FACTS OF LIFE GROWING UP IN THE NORTHSHORE OF CHICAGO

My childhood as a white, upper-middle class, Jewish girl
  1. I went to a public high school that was probably nicer than a lot of private schools.
    Our school had a huge focus on the arts, college counseling for everyone, and I even got to take trips to Peru, New York, and Boston for various extracurricular activities. No, we did not have metal detectors.
  2. Bar/Bat Mitzvahs were the only social activity for all of 7th grade and a good amount of 8th grade.
    Often, we even had two a weekend. I had a whole Mitzvah wardrobe and knew all the MC DJs by name. I also still have drawers stuffed with giveaway sweatpants, T-Shirts, sweatshirts, etc. that still serve as my pajamas.
  3. Fashion trends were very specific through the years.
    Michael Star T-shirts, Church Girl T-shirts, Rocket Dog shoes, Juicy sweatsuits, North Face fleeces, Ugg boots, those black choker necklace things, hoody sweatshirts off of one shoulder, Birkenstocks (which are suddenly coming back now?), and the list goes on.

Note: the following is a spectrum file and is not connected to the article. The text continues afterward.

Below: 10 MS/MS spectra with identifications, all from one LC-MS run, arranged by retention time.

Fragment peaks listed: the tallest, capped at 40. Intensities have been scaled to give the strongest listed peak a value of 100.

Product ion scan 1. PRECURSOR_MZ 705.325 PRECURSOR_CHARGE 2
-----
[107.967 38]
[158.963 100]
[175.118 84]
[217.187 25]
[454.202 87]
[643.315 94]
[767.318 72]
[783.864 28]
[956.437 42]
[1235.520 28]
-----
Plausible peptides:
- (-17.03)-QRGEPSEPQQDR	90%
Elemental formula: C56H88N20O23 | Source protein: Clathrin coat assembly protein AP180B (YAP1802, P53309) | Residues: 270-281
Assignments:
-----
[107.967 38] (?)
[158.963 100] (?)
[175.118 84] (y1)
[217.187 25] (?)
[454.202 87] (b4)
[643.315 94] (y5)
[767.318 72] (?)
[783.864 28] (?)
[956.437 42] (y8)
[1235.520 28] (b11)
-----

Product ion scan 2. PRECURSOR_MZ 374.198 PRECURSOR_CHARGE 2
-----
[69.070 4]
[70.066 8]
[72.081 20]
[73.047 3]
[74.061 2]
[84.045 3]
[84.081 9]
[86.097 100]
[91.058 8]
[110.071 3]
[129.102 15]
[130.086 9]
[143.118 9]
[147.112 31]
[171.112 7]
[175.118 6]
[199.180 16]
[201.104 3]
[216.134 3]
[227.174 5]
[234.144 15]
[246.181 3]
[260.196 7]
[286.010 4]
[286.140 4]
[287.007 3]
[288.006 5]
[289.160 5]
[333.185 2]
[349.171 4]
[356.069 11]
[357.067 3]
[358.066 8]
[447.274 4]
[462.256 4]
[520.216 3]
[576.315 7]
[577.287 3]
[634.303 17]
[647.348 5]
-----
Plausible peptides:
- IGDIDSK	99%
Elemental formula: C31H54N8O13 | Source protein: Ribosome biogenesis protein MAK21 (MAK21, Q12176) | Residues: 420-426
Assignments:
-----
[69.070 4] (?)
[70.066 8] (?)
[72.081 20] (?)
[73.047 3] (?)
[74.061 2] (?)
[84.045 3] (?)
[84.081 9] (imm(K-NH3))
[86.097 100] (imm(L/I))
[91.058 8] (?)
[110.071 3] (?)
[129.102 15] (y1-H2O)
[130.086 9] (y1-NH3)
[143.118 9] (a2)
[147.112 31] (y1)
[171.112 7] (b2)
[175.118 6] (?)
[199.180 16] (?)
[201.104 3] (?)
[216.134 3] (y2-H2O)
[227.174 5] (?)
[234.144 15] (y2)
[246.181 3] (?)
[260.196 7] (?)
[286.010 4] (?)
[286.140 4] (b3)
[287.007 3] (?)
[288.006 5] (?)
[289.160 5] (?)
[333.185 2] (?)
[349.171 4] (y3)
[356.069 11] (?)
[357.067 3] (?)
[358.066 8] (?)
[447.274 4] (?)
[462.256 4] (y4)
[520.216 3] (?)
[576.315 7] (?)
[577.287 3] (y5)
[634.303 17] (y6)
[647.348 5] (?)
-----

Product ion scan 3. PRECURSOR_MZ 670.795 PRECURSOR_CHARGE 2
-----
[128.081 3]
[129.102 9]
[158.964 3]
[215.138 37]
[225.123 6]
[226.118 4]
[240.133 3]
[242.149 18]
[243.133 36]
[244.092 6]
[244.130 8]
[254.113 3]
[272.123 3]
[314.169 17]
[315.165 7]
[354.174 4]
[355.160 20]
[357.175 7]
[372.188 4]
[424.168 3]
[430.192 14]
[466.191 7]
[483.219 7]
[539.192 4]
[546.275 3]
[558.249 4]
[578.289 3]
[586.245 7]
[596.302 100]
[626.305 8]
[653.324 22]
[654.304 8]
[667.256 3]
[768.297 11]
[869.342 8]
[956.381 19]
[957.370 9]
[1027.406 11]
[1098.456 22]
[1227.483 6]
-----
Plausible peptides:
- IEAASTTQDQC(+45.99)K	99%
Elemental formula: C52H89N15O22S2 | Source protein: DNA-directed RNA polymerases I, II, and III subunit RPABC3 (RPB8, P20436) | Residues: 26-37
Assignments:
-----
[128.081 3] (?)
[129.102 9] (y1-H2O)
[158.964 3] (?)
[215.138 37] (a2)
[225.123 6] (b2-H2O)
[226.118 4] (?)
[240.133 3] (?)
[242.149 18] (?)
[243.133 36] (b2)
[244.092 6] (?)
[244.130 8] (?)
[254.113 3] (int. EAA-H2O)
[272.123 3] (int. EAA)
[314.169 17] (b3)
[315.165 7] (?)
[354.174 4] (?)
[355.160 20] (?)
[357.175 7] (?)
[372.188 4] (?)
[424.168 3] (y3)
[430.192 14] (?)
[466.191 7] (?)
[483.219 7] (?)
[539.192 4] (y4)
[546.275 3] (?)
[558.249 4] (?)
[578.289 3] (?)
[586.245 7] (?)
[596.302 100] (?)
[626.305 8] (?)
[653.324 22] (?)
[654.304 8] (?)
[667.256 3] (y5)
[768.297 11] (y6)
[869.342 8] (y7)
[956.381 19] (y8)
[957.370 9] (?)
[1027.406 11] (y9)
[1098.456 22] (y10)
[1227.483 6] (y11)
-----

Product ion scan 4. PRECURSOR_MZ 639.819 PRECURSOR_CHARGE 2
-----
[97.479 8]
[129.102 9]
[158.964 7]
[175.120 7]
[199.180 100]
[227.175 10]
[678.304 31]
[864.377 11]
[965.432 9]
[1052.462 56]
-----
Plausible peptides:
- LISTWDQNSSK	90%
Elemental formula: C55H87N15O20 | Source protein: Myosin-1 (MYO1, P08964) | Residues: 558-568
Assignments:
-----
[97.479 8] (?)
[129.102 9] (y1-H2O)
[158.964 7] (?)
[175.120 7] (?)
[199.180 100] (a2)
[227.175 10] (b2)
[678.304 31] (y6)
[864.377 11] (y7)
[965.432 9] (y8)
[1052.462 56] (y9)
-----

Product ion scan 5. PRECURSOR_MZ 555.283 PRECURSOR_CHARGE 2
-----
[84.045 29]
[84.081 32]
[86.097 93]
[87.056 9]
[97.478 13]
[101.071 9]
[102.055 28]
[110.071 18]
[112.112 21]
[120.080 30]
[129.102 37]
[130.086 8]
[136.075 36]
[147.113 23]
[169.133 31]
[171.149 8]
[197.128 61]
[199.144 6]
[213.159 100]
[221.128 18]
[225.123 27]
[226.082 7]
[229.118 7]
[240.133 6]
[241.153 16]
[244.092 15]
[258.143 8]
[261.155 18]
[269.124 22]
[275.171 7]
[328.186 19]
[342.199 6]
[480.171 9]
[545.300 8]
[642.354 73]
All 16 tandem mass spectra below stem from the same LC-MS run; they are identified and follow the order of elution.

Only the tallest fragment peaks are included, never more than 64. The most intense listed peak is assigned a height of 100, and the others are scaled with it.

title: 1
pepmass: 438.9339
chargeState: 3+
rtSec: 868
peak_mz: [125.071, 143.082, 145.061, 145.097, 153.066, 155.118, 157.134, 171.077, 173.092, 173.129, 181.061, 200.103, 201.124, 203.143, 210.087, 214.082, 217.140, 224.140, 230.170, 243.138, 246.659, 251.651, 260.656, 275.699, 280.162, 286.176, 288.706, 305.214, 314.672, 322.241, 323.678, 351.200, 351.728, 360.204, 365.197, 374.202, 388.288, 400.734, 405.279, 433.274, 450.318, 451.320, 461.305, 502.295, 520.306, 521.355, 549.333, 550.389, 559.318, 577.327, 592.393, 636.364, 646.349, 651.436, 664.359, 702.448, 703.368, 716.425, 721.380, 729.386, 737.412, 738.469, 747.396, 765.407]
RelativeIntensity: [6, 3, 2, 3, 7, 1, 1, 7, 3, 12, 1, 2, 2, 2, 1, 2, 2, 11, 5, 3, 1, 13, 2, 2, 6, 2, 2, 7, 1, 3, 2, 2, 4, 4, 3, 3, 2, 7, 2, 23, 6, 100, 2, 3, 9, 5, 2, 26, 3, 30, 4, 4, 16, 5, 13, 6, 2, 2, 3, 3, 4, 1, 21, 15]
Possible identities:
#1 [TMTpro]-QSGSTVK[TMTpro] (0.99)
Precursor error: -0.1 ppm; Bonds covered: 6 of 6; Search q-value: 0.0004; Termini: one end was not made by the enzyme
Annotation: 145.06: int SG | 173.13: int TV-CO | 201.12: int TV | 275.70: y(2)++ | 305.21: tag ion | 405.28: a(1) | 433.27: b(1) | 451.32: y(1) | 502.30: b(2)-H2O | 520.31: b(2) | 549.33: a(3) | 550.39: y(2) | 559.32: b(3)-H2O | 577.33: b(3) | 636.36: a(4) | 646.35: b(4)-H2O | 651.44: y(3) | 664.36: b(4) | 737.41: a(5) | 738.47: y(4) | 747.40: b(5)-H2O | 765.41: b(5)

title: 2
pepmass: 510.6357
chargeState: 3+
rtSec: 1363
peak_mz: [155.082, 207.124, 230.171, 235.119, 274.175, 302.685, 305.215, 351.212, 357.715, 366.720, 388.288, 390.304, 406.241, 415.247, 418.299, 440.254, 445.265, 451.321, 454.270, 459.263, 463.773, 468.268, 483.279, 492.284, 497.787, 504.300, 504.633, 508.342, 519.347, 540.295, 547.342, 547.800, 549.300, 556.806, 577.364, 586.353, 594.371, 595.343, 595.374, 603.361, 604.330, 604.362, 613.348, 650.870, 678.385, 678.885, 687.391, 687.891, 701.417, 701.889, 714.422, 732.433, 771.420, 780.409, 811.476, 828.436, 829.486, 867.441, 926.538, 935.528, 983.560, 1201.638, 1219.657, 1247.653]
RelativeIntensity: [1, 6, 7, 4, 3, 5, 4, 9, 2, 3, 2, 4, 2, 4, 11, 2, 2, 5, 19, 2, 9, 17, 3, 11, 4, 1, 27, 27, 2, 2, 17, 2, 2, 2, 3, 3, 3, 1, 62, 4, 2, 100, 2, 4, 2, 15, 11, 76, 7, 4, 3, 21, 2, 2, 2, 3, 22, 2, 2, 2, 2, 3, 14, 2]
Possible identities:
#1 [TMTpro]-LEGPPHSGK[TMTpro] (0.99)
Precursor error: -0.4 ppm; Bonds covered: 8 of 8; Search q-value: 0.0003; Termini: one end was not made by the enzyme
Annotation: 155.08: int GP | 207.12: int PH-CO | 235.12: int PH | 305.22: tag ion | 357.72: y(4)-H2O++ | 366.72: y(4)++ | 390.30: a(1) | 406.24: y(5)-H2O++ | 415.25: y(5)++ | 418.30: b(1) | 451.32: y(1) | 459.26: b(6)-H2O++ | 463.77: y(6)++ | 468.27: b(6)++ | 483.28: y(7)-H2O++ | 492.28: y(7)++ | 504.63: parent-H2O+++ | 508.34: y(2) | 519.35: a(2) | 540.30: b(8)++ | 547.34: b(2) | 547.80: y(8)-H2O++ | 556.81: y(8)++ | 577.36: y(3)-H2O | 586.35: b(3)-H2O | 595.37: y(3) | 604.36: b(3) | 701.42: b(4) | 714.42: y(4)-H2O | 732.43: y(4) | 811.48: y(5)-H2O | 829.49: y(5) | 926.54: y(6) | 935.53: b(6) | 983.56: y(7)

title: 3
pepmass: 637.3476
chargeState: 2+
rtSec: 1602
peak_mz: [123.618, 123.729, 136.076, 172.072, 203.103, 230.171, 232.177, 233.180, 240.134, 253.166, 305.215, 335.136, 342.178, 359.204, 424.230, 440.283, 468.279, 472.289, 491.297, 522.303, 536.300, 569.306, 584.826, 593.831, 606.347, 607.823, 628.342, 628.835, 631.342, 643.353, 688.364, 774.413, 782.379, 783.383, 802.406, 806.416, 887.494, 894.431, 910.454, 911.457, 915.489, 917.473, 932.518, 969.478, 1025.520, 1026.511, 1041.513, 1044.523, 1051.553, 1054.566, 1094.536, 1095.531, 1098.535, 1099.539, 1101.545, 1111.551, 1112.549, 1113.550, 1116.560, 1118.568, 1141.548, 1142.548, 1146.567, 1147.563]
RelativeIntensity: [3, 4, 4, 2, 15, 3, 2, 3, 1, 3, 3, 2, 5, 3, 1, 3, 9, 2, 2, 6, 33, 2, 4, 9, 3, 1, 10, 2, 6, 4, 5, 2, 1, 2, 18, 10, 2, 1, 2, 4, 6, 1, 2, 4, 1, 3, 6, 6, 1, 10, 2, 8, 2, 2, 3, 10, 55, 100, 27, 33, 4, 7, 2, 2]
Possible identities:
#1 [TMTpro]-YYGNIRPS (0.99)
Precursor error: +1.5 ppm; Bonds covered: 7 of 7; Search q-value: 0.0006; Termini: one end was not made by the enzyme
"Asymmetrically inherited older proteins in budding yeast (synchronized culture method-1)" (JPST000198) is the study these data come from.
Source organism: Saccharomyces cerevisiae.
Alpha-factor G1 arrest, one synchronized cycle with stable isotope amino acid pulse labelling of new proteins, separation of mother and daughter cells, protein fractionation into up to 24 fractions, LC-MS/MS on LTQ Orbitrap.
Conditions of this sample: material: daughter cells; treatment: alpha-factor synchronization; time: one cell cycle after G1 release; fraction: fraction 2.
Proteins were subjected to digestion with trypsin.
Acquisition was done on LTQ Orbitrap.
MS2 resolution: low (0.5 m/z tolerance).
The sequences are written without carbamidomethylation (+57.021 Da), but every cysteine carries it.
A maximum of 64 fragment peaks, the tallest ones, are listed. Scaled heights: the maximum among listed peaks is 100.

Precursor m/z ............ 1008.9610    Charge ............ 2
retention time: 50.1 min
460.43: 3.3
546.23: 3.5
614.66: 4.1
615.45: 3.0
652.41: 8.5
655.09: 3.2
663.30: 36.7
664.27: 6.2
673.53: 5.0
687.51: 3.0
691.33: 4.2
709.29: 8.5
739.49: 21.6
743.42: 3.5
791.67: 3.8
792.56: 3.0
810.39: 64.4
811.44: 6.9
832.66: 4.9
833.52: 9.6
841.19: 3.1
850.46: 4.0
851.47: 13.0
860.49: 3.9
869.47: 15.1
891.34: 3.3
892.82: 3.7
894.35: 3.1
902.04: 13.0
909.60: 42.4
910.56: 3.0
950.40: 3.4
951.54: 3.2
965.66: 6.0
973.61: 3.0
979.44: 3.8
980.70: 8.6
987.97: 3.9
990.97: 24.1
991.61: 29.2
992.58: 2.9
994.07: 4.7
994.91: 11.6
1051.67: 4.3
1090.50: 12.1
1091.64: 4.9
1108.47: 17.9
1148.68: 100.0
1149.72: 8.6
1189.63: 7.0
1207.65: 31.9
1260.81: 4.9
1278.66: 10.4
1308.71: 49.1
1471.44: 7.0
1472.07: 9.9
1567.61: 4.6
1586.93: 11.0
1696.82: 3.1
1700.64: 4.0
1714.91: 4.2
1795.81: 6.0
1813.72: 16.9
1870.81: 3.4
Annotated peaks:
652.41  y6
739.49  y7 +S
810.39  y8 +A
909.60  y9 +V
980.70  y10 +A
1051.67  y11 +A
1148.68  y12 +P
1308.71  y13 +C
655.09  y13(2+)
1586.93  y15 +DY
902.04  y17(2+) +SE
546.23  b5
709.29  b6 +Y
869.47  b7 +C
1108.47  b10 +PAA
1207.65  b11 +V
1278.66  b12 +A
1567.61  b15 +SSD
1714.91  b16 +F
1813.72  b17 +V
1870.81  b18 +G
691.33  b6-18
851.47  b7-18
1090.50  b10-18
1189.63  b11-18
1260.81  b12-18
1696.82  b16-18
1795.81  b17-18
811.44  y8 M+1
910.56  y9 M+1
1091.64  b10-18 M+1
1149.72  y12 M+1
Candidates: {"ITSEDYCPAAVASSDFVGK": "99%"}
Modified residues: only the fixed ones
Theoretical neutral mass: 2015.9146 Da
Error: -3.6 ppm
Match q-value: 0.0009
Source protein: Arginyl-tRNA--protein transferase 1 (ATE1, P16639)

4. Pretty much everyone was Jewish.
    And if you weren't, you were basically culturally Jewish.
  5. Since everyone was Jewish, there was no school on the high holidays.
    Can we make that a real life work thing too?
  6. If you didn't go to summer camp, no one was around during the summer.
    Eagle River, WI was the place to be. I miss you, Camp Marimeta.
  7. Everyone knows what a "North Shore mom" is.
    It's a hot, skinny housewife mom, who goes to yogalates every day, drinks green juice, always has a Starbucks cup in her hand, and dresses her kids in really trendy clothes. It's actually not too different from the "Los Angeles mom."
  8. Highland Park had an unarmed, unmasked bank robbery once, and no one knew what to do.
    The guy didn't get caught because that type of event just does not happen. It's such a safe suburb that there's no protocol for bank robberies.
  9. Most kids were expected to go to college.
    There were a few who went into the military, but I'd say the vast of majority of my high school graduating class went on to college. The question was never whether we would; the question was where.
  10. Taking Metra to the city made us feel cool and Metropolitan.
    A city day taking pictures at the Bean? Best day ever. I promise we're not tourists.
  11. To anyone who's not actually from Chicago, we are from Chicago.
    Who cares if I live a good 45-60 minute drive from the city? No one knows what Highland Park is anyway.